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Friday, October 19, 2012

Time machine

Have you ever had one of those moments that shifted the sense of time, so that you were somehow in your current world and also somehow decades away?

That happened to me yesterday. It was such an ordinary moment. I was at the carwash and the sun was oppressive. There was just one bench in the shade and two people already occupied it. But surely I could fit between them with my book and my purse and it would be fine for the next 15 minutes as we waited. I asked and they obliged, each edging to the outer sides of the bench and I maneuvered between them on that waffled metal bench.

I didn’t really look at either of them, but once I was seated the woman to my right spoke to her husband in their foreign language as he came to join us. The three of us moved over, making room for him as well. Their conversation in foreign nouns and verbs transported me to my childhood where I was somewhere, like Burger King, with Italian grandparents when I had no idea what they said to each other.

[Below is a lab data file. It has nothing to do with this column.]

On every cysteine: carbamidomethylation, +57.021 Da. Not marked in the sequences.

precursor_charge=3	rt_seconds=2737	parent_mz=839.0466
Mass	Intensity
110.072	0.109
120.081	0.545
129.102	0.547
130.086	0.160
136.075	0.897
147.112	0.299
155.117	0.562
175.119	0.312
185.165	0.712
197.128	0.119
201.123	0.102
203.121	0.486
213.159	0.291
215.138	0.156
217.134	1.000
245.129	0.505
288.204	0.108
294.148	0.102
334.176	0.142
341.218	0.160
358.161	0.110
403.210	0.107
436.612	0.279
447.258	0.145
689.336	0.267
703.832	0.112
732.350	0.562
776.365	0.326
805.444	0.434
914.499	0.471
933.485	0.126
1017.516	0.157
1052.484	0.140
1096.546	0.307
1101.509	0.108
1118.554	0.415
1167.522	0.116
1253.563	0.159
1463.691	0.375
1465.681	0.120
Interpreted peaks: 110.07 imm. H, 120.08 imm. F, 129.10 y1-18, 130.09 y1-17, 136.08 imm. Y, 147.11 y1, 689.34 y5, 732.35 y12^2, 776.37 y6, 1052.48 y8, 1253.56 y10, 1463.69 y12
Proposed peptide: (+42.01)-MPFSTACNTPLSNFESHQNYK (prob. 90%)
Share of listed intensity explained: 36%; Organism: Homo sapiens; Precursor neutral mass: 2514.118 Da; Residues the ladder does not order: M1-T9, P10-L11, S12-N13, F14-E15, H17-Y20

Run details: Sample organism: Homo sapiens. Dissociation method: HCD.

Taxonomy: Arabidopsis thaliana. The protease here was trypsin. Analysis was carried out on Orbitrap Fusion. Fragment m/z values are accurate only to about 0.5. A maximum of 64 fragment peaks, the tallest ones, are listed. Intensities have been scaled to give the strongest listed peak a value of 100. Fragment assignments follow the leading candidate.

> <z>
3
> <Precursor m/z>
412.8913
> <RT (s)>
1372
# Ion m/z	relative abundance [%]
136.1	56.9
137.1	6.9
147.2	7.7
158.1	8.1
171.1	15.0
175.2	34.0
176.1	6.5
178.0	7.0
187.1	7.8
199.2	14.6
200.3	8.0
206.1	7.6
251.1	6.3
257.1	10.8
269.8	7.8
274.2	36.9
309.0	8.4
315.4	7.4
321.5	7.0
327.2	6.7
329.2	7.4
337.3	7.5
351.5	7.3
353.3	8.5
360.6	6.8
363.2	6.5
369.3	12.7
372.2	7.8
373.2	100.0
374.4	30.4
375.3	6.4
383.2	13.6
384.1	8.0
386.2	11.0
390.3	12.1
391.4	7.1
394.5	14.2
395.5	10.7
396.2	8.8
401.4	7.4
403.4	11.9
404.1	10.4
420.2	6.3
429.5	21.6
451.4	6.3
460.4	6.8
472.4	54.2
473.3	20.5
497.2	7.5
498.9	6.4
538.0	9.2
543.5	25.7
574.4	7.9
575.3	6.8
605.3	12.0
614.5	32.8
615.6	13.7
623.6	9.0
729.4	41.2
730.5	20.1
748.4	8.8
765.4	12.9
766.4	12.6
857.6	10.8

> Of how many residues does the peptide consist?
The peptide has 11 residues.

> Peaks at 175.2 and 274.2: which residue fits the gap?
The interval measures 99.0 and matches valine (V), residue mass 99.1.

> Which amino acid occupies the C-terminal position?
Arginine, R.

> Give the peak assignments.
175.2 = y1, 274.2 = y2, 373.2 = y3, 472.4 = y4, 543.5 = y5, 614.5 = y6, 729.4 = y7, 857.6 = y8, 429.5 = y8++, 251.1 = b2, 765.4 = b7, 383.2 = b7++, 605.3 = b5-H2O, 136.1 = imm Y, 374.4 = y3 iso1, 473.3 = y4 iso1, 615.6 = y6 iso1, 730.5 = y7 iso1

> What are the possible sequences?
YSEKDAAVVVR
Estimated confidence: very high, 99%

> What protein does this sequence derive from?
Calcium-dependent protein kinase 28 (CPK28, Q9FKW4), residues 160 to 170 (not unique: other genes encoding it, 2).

Her perfume and the thickness of her arm made me want to lean into her softness as tears welled behind my sunglasses. I ached for my grandmother and my childhood more three decades in my past. I wanted to lean into her. I wanted to talk to her and try to explain to her what I was feeling and I swear her husband said “lasagna” several times, even thought I’m certain they were speaking Russian or Czech and definitely not Italian. It was so real.

The man to my left got up to retrieve his car, and the older couple and I sat on that bench at the carwash while “Don’t Stop Believing” played softly from the speaker near the exit sign. I loved her thick old lady necklace and her near-white orthopedic open-toed sandals with the stockings. I loved her in that moment. She was my grandmother and I was four years old. I so wanted to hug her and for a moment be hugged by that woman. My own grandmother approaches 100 years. I haven't heard her speak Italian since my grandfather died more than 15 years ago, and I didn’t even recognize her last time I visited her. She was hunched in a wheelchair in the nursing home she now lives in. She was nothing like the grandmother who lives in my memories.

A few minutes later, the couple got up. As they walked away from me, more than thirty years were instantly added to my age and I was alone on the bench.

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